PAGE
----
I’m sure every person who is involved with development of commercial Web application knows about this huge failure – release of the healthcare.gov. I’ve been following this story too, because it’s about the software development – my bread and butter.
I don’t have experience of building Web applications that have to serve tens of millions of customers. I’m just a co-founder of two IT companies: one created software product that’s by more than 100K insurance agents, and the other one is an IT consultancy that helps customers in creating large online stores. But when it was reported that people can’t even login to the system, it was clear to me that the application would require some serious redesign. It’s not just about applying some patches here and there.
People who developed this site made their mistakes, but let’s not simply badmouth them – based on bits and pieces of information we’re getting, the roots of the problem are in the product owner – the government. The product requirements kept changing as recent as six months ago. Initially, the healthcare.gov was supposed to allow browsing insurance marketplace anonymously. WSJ wrote that the requirement to force people login just to enter the application was given only a month(!) ago, which required a very serious change in the application architecture. Now the IT contractors were tasked to introduce the infrastructure of authentication servers capable of processing millions of people.
The fact that this was a pet project of Barak Obama put tremendous pressure on people who were building this system. All these fanfares about October 1st opening were not credible as many other speeches by the President of the USA. CNN reports that the Web site was crushing during the tests with several hundred users, but the administration decided to go live anyway. WAT? Did they expect a miracle? A couple of years ago a prospective client called us for help stating that they’ve developed an online casino, which was supposed to go live in a month, but worked fine only if… there was a single user.
The statement that “our team is bringing some the best” and the brightest minds to fix the issue is promising, but it’ll take time to not fix, but redesign the system. I’m not the best and brightest mind, but I know how the best and brightest started working on this issue. They need time to learn the current version of the system, which some people say is a half-million lines of code. Three weeks after healthcare.gov went live it’s still not working. If a system can’t be fixed in three weeks, it has very serious design flaws. Sending navy seals won’t help here.
It’s funny to hear from people who were developing different component of the system statements like “We’ve developed only the UI portion of the system. After the user hits the button Apply Now, it’s not our code”. Other people happily report that the data hub is operational.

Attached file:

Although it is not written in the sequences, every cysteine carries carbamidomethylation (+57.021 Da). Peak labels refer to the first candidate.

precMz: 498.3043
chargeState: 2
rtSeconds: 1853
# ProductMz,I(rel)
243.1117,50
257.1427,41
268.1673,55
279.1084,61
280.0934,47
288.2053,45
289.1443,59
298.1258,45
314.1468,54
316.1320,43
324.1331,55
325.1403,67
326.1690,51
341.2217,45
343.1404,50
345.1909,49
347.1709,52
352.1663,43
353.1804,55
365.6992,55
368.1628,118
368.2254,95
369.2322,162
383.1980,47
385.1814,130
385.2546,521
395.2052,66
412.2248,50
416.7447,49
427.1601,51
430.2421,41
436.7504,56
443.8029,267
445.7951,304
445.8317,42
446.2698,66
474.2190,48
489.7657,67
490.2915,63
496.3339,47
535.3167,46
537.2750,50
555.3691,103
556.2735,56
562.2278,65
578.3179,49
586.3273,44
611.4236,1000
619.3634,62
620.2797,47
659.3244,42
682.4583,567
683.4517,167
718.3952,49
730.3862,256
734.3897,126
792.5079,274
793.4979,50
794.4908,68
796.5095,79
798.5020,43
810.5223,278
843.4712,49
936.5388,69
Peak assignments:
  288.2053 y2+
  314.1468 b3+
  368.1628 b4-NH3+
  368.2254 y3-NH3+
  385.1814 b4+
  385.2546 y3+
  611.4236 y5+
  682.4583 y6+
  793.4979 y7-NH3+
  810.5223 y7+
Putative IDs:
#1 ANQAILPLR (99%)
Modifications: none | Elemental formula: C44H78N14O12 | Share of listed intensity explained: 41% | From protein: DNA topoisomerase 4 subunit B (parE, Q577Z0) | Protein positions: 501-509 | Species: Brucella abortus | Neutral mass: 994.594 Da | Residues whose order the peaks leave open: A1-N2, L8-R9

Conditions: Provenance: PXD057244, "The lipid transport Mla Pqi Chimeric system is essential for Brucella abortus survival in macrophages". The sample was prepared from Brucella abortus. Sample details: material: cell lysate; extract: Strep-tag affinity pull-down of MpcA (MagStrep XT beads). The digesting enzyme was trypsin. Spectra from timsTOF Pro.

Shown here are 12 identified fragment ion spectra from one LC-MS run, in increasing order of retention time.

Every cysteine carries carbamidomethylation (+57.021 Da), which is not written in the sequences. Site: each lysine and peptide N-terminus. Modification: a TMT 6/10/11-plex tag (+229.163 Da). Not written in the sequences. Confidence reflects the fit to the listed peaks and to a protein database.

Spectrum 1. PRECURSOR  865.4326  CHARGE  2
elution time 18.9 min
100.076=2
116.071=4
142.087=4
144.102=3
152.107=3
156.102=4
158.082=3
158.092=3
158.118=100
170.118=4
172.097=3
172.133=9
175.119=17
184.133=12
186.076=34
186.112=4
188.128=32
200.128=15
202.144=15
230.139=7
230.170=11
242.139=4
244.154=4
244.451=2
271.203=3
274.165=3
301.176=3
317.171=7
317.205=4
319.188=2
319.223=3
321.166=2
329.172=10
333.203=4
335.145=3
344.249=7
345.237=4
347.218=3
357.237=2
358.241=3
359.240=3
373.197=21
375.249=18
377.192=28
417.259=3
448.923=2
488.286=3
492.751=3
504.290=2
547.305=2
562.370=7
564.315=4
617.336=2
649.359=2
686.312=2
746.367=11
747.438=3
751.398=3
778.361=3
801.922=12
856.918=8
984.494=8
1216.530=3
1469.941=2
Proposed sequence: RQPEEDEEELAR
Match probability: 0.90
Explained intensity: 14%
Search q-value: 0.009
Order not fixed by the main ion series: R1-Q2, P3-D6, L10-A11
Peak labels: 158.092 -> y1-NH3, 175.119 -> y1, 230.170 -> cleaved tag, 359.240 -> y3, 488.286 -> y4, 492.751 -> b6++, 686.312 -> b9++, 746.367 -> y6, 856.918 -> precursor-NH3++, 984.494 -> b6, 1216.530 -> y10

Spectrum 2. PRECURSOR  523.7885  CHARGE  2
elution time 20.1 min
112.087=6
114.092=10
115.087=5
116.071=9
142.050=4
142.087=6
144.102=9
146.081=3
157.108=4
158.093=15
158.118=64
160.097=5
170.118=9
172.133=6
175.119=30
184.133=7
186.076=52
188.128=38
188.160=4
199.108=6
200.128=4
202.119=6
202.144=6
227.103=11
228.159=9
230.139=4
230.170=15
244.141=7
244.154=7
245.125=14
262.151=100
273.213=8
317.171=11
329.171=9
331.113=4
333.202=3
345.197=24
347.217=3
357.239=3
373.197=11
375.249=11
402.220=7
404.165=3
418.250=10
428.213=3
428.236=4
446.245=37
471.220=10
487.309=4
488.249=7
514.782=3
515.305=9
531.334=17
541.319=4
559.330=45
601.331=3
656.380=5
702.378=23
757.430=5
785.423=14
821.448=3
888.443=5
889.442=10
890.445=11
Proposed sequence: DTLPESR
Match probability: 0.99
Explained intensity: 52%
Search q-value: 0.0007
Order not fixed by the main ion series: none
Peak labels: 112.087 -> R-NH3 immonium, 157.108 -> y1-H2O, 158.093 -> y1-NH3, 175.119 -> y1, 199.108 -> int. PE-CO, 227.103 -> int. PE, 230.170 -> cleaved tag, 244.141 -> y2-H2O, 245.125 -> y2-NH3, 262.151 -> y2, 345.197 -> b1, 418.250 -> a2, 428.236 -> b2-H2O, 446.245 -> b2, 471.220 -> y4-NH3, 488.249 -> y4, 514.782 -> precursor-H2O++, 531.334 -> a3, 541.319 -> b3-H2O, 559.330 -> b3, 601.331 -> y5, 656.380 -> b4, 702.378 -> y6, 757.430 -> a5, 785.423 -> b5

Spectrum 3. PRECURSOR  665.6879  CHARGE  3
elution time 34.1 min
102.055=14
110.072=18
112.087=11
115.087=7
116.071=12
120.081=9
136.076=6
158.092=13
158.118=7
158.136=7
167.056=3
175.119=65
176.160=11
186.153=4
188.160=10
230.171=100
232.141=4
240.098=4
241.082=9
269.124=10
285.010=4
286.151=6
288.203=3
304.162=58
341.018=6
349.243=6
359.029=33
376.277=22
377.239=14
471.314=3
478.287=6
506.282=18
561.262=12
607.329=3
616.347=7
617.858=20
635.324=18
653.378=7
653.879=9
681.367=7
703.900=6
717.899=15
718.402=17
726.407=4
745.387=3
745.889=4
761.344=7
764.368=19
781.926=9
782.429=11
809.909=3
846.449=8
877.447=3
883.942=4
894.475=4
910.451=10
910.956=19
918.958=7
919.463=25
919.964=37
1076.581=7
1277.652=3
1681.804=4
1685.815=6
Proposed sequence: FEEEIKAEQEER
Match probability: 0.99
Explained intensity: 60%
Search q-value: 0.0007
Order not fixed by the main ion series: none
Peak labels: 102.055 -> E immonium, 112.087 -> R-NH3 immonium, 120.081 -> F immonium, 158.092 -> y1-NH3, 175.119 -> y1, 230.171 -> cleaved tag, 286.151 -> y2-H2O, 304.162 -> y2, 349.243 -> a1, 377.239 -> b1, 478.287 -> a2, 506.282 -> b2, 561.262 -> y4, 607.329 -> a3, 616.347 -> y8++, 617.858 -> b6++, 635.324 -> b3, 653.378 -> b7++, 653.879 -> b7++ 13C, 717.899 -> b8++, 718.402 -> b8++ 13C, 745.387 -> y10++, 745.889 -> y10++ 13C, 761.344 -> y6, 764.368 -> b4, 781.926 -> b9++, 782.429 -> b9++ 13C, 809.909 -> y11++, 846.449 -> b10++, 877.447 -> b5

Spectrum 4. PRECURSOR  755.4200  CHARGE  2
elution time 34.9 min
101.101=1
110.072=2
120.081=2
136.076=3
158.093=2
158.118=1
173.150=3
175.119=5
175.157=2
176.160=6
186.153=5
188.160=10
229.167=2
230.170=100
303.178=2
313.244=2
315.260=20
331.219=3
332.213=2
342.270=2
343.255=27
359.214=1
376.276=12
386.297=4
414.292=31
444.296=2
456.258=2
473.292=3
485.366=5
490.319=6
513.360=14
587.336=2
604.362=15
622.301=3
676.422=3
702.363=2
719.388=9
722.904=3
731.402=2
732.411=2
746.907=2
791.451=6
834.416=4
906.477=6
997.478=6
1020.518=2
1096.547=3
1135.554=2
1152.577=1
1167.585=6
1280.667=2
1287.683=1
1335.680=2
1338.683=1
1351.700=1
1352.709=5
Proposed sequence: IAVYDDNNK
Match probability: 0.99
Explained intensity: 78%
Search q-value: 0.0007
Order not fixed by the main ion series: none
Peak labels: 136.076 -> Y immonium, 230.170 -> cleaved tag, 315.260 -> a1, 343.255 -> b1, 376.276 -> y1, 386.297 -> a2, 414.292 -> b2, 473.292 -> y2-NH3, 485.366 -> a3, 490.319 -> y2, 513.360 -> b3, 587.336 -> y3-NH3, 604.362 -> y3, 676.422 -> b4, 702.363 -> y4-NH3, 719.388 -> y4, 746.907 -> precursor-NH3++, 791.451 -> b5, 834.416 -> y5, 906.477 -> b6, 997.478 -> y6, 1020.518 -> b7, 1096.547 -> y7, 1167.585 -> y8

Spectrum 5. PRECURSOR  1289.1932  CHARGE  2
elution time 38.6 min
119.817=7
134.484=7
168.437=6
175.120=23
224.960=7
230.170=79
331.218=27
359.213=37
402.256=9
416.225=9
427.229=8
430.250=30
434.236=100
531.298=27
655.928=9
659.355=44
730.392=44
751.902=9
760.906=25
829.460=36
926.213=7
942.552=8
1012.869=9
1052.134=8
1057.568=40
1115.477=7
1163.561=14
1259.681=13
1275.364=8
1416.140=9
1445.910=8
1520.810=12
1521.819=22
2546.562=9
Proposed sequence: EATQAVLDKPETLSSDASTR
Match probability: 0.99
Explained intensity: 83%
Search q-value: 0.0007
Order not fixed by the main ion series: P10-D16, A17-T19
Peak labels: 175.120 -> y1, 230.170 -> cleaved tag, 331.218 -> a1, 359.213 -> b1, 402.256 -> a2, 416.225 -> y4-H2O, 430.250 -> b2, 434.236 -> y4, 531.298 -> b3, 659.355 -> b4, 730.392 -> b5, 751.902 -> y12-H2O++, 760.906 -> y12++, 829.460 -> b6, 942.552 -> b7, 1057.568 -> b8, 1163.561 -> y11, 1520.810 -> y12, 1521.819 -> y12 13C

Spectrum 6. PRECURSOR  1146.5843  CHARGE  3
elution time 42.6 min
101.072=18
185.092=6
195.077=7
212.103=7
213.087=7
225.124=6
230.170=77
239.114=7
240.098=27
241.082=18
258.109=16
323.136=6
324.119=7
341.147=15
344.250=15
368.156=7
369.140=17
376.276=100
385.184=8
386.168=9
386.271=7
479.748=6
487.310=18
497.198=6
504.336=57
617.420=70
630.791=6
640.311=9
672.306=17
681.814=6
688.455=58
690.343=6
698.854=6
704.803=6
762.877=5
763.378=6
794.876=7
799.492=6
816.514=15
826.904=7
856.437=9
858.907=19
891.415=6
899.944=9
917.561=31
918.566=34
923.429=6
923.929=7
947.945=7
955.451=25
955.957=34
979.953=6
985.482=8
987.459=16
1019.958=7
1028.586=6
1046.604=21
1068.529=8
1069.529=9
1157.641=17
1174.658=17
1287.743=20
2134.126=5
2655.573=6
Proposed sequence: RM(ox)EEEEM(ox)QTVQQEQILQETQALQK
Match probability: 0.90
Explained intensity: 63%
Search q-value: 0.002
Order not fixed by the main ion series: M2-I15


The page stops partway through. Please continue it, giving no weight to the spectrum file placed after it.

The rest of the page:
Forty years there was a popular Russian-speaking comedian Arkady Raikin. He had a sketch appearing in a very poorly crafted suit. He came to this made-to-measure suit store asking, “Who crafted this suit?” One of the craftsmen shows up asking “Do you have problems with the buttons?” “No, the buttons are sewn really well, but who crafted this suit?”
Computer World magazine wrote an article stating that healthcare.gov “didn’t have a chance in hell“. 94% of projects that cost $10M or more fail(!). The author of this article writes, “The healthcare.gov contractor was initially awarded more than $93 million for the project, but costs have been soaring above that.” OK. Was this a typical situation when the salesman of this IT firm was tasked to win this project at any cost, and later on “our guys would figure out how to deliver”? Or the IT firm signed off on a project scope that was substantially increased later on? This is a super high-visibility project, so there is a hope that we’ll find out who did the initial estimate of the job, and who changed the scope. Interestingly enough, at this point nobody remembers who and when introduced the requirement to force people to create an account first and then browse the insurance marketplace? Was it even in writing? Maybe an email? No? Nada? Nyet?
Recently Barak Obama said that the good part of being a president is that people always return your phone calls. There is another advantage of being president. When your subordinates deliver really bad software, you get to simply say “Nobody’s madder than me about the website not working as well as it should”. What do you thing would happen if I’d deliver to the client a non-working Web application and said, “Nobody’s madder than me?” Who am I. Definitely not the president of the USA. Sometime people don’t return my calls too. Oh well.
Actually it’s not that bad. You need to give credit to the administration that was able to quickly put together a team of people who take people’s insurance applications over the phone, and the wait time is not more than one minute. Another help is on the way too. According to a reputable online publication The Onion, the new and improved Obamacare program released on 35 floppy disks.
Something’s gotta give. But what’s going to happen with this nice looking girl from the Web site? Is she even married?
Update. I was trying to give a benefit of a doubt to the team developed healtcare.gov site, but when a congressman said this morning that he couldn’t enter the date because the Web site was constantly complaining about the wrong date format, it clearly shows me that healthcare.gov was developed by a bunch of rookies that either have no clue (or don’t care) about how to do a basic validation. In this case the Web site should be redesigned from scratch.